Green is in. What with the growing concerns over environment, energy security and diminishing petroleum reserves. Public sector oil major Indian Oil Corporation seems to have woken up to the idea and is gearing up foray into bio-fuels business.
The IOC board of directors will consider on Thursday a proposal to amend the companies’ memorandum of association (MoA) to include plantation and agriculture-related activities as an initiative to have a significant presence the bio-fuel sector.
The object clause of MoA will be amended to include activities related to trading, import, export, sale and purchase of raw materials (saplings or seeds, non-edible and edible), semi-finished and finished products (biofuels and intermediaries), allied products, all related agricultural, equipment and machinery.
Besides environmental concerns, there is also a realisation that bio-fuels would give a much-needed fillip to the agriculture sector. In fact, the petroleum ministry had last year asked public sector oil marketing companies to evaluate the possibility of acquiring sugarcane acreages in Brazil and putting up ethanol manufacturing units for export to India.
Moreover, the oil companies had also been advised to consider tie-ups with Brazilian oil major Petrobras for ethanol on commercial consideration.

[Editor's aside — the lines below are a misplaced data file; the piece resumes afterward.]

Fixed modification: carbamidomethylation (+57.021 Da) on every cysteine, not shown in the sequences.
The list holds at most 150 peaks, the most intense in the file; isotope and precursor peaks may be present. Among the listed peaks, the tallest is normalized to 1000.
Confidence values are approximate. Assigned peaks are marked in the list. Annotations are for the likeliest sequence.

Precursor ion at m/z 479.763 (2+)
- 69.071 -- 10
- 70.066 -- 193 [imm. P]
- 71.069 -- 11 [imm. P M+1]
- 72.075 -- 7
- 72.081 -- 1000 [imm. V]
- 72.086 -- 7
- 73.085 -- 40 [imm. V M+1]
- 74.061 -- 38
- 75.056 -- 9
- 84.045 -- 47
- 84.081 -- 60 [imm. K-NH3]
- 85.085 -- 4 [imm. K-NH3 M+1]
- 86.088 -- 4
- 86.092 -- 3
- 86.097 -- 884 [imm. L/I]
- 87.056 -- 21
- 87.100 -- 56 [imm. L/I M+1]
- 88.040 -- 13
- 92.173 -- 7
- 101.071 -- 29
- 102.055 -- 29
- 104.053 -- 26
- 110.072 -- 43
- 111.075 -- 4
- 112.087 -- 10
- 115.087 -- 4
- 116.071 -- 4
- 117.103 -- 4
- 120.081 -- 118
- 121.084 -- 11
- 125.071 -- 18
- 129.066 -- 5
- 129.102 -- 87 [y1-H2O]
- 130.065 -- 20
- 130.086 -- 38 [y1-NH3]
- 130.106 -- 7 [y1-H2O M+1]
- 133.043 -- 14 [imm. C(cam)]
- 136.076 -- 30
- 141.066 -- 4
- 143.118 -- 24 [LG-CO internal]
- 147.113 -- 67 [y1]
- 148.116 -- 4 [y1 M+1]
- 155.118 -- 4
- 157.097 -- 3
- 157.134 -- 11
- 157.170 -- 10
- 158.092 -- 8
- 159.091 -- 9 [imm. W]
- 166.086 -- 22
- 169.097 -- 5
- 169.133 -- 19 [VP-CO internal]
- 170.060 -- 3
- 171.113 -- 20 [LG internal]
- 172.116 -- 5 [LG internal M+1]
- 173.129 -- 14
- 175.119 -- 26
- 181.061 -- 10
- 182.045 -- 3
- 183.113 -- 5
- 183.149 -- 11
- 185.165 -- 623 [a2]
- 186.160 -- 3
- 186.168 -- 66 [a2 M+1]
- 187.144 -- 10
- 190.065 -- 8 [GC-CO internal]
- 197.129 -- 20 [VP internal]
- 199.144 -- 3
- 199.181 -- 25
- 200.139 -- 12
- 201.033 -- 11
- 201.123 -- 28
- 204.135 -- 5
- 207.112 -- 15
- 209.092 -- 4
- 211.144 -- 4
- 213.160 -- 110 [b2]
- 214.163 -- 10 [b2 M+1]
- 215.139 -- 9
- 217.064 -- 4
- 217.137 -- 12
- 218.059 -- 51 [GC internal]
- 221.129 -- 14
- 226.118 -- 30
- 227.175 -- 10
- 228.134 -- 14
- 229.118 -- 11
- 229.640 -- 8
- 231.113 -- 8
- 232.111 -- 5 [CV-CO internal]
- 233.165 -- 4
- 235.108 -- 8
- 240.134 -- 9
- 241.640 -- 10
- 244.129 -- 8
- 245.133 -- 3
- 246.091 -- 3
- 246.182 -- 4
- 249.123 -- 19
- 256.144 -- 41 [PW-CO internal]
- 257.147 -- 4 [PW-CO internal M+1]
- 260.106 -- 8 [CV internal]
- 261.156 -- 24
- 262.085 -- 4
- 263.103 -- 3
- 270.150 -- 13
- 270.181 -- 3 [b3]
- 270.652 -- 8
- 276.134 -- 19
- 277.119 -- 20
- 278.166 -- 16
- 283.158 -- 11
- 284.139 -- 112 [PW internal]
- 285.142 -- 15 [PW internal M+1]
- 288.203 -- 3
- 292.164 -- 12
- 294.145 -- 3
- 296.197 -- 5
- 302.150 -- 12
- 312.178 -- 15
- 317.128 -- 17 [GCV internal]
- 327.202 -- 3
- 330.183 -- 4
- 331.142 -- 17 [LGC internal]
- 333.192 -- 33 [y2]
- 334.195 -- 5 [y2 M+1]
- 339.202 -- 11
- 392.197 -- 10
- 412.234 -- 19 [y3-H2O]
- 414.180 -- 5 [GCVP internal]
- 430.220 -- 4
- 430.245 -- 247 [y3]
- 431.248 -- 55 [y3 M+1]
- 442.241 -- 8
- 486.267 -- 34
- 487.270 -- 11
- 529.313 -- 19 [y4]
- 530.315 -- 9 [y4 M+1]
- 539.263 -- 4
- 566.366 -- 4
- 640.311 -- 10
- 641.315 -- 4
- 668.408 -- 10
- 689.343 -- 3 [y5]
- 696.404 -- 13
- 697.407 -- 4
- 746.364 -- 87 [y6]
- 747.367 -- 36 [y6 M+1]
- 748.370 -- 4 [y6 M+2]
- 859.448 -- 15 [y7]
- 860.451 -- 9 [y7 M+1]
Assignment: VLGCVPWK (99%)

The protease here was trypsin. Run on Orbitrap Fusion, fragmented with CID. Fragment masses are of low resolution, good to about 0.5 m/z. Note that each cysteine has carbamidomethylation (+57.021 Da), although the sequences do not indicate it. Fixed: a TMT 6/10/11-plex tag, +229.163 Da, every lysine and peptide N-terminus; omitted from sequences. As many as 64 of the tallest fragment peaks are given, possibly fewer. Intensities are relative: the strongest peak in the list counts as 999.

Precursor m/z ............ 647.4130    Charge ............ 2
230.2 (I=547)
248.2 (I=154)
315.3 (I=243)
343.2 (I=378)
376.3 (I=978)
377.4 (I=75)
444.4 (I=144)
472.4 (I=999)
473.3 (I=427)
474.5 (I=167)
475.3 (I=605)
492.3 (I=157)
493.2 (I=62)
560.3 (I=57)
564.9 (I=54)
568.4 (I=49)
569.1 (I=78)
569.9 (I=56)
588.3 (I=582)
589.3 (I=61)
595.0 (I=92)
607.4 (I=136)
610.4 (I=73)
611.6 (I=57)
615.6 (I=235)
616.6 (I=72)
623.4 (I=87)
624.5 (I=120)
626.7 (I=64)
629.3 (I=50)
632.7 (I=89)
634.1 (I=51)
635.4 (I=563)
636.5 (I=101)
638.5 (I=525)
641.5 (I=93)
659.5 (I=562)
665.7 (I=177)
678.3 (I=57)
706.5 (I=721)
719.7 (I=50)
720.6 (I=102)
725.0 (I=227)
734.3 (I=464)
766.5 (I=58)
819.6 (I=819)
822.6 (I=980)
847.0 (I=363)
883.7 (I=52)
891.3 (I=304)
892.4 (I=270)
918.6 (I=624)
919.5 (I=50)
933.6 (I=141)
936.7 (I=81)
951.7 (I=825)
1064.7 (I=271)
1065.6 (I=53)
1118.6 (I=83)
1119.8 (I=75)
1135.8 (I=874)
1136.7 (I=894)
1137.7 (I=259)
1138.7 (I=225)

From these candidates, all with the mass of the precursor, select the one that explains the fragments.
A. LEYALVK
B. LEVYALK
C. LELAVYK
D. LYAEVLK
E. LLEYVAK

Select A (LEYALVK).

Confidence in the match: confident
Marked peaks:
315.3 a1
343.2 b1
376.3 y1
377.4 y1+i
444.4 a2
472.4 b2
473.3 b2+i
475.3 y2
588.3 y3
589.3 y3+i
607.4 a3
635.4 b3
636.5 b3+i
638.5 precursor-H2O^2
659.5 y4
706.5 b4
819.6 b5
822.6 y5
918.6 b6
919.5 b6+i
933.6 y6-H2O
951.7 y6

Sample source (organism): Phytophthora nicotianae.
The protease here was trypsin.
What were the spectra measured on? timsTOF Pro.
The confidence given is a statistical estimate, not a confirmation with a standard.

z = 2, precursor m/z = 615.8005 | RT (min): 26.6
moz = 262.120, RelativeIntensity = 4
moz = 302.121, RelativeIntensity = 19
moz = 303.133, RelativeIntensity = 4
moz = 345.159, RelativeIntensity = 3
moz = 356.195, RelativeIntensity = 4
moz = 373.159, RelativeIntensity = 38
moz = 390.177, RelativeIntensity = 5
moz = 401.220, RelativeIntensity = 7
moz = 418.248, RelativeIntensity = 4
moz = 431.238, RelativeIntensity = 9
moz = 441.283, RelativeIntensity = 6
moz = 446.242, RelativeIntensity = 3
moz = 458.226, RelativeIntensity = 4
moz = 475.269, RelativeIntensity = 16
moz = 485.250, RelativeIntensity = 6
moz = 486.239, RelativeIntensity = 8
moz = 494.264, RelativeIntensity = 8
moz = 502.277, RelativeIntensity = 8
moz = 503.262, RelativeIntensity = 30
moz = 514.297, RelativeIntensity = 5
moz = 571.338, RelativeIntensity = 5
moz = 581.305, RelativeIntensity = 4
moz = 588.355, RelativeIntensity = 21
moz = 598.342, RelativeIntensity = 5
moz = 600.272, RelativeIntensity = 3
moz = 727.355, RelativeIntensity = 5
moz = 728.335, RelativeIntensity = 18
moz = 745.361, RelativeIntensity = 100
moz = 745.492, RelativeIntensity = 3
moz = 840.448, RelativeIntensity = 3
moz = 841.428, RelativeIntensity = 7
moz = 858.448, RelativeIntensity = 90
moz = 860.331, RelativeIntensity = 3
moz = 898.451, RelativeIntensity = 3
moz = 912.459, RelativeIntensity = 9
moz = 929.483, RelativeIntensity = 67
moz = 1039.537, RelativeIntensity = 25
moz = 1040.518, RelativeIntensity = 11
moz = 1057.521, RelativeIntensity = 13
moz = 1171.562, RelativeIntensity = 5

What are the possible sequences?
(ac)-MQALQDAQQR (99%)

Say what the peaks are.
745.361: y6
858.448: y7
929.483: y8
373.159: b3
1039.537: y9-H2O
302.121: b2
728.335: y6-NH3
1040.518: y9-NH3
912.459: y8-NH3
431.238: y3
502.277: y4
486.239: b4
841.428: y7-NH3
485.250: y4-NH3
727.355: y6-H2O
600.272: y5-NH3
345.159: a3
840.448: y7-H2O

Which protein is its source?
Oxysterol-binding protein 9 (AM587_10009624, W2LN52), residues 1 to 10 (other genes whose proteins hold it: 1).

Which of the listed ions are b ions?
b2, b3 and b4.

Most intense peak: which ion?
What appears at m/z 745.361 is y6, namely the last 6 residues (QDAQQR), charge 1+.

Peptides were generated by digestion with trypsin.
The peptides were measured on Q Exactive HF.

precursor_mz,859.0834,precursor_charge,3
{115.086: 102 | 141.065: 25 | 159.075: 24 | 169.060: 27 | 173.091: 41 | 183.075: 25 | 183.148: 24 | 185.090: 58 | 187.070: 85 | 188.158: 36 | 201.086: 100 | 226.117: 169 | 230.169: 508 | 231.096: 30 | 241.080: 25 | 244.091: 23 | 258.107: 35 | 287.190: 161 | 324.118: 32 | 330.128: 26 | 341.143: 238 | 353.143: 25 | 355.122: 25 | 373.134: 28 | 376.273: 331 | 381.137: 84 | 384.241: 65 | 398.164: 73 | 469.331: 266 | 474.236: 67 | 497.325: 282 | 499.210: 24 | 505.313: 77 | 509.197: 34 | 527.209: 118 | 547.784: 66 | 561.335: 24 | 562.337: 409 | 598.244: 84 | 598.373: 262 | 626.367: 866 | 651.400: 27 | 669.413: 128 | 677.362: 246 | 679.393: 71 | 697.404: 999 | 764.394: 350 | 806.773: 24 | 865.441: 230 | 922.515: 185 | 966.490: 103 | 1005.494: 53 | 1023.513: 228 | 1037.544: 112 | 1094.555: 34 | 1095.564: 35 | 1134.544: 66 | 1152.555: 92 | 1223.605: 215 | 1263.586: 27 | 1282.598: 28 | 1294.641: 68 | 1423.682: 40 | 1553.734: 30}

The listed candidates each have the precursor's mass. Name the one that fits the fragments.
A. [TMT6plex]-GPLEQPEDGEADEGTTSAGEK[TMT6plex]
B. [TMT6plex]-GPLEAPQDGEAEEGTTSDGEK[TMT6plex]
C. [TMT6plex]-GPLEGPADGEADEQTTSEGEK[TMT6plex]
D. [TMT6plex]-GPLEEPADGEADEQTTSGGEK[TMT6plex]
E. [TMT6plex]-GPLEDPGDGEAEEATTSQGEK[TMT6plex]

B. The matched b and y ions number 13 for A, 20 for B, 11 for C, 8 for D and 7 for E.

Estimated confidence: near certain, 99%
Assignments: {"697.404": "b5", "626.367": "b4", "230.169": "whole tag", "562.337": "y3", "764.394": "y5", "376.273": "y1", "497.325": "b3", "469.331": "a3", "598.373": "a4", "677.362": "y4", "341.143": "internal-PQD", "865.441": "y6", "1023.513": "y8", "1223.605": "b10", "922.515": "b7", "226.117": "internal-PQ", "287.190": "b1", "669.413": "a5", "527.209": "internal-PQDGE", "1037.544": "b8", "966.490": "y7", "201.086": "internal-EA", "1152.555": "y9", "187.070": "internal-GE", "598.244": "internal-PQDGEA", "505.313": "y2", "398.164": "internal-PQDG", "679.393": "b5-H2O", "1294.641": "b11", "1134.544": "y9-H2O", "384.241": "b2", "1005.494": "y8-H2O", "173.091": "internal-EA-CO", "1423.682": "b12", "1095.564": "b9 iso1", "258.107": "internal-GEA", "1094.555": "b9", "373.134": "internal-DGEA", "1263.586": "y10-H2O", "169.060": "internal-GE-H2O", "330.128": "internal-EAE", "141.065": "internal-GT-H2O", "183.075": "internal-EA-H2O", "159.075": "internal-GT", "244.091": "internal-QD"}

Biodiesel and ethanol-doped petrol are two options available for reducing dependence on fossil fuels. India imports over 70 per cent of its crude oil. Efforts are on to have 5 per cent ethanol-blended petrol available across the country.
Bio diesel is an eco-friendly fuel prepared from renewable resources like edible and non-edible vegetable oils. These biodegradable transportation fuels do not have sulphur and are low in particulate emissions.
The United States and some European countries are producing biodiesel as a transport fuel by converting surplus edible oil such as soyabean oil, sunflower oil and rapeseed oil.
Malaysia has also been producing biodiesel for some time now. However, as India is a net importer of vegetable oils, here biodiesel is sourced from non-edible oils like jatropha and karanjia.
The present demand of diesel in India is about 50 million metric tonnes per annum (MMTPA). If petro-diesel is to be replaced by biodiesel, the requirement of the latter will be in the vicinity of 2.5 MMT.
The Planning Commission had proposed the use of 5 per cent biodiesel by 2011-12, to be gradually raised to 10 per cent by 2017.